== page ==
With another bear season upon us, I thought it would be great to mix things up a bit and hear from others in the community about sharing where we live with black bears (Ursus americanus).
Few people know bears and the complexities of human and bear conflict issues as well as local wildlife officials. Recently, I was fortunate to have Steve McClung, district wildlife manager for Area 15 of Colorado Parks and Wildlife, offer some perspective. Thank you, Steve.
Q: How much of your time is spent dealing with bear issues?
A: That really depends on the year. The single biggest variable is the availability of natural food. If we have a good natural food crop (acorns, berries, vegetation), bear issues tend to be manageable as they were the last two years. If we have a late frost, low rainfall or other impact to natural food production and bears can’t find natural food to eat, they will increasingly look to human sources like they did in 2012. That was a busy year for conflict calls.
Q: Does anything about bears still surprise you?
Q: Black bear populations and human-bear conflict are increasing in many states, including Colorado. Many residents feel that the bear population is the sole driver of increased conflict, while others feel that human foods and loss of habitat are significant factors. Your thoughts?
A: I can’t speak about other states, but all three variables play a role in conflict. Most human-bear conflicts are caused by humans through careless management of attractants and increased development in prime bear habitat.
Q: No one becomes a wildlife officer to put down bears. Can you describe that experience?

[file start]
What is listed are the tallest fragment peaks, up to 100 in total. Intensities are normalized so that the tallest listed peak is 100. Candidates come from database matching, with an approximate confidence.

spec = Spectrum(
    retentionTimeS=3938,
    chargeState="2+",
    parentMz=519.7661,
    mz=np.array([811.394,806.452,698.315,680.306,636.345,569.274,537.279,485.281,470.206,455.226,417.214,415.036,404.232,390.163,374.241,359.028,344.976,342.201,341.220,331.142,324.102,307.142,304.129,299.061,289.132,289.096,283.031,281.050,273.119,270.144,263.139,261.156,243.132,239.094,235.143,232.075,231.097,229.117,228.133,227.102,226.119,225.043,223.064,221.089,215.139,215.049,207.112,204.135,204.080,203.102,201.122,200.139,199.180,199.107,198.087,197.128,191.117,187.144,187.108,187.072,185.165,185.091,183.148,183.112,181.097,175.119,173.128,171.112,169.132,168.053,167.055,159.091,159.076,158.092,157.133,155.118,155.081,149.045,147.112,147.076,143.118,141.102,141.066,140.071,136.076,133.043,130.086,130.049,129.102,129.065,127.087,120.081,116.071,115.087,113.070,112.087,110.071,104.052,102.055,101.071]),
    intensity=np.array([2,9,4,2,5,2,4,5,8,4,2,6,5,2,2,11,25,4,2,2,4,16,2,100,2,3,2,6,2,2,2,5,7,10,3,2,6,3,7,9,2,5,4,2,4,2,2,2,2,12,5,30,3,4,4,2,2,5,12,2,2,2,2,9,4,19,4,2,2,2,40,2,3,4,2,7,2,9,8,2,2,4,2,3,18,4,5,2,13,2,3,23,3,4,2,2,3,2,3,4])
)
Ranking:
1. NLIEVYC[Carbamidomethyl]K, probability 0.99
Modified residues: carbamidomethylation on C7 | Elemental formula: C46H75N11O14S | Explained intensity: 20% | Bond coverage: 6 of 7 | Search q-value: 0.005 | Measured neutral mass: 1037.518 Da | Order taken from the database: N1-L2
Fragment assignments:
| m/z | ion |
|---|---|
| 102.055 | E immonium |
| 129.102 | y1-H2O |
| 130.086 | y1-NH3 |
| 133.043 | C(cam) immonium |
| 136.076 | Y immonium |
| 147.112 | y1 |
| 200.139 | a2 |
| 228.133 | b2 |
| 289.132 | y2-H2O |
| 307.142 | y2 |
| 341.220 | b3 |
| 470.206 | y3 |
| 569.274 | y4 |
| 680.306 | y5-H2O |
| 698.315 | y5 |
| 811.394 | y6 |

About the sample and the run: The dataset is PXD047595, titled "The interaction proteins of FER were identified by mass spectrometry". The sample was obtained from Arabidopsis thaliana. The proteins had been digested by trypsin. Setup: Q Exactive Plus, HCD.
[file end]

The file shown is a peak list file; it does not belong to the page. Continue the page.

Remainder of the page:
A: I’d rather not. Let’s just say it is not a good day.
Q: What role, if any, do local governments play in reducing conflict?
A: The first step local governments – cities and counties – can do is to develop enforceable regulations and ordinances addressing trash and other bear attractants. Once laws are on the books, education and enforcement are vital. Unfortunately, many folks need a reminder to be careful with attractants, especially those new to bear country and those who may have become complacent after a year or two of low conflict levels. Many people just need a reminder once the bears become active in the spring.
Q: What frustrates you most about human and bear conflict issues?
A: When, through human carelessness or intentional actions, a bear develops the bad habits that result in Colorado Parks and Wildlife having to put a bear down. Also, the misconception that relocating a bear is the silver bullet to solving human-bear conflicts.
Q: What key message would you like to pass along to residents on how they can help in reducing human-bear conflict?
A: That we all share this beautiful area with wildlife and that we must do our part to keep bears wild. That means that every spring, all residents who live in bear country, which includes town, remove attractants from their property. A little time in the spring and some vigilance throughout bear season can greatly reduce conflicts.
email@example.com. Bryan Peterson is director of Bear Smart Durango, formed in 2003 to educate residents about coexisting with bears and reducing the amount of human food available to bears. Visit www.bearsmartdurango.org.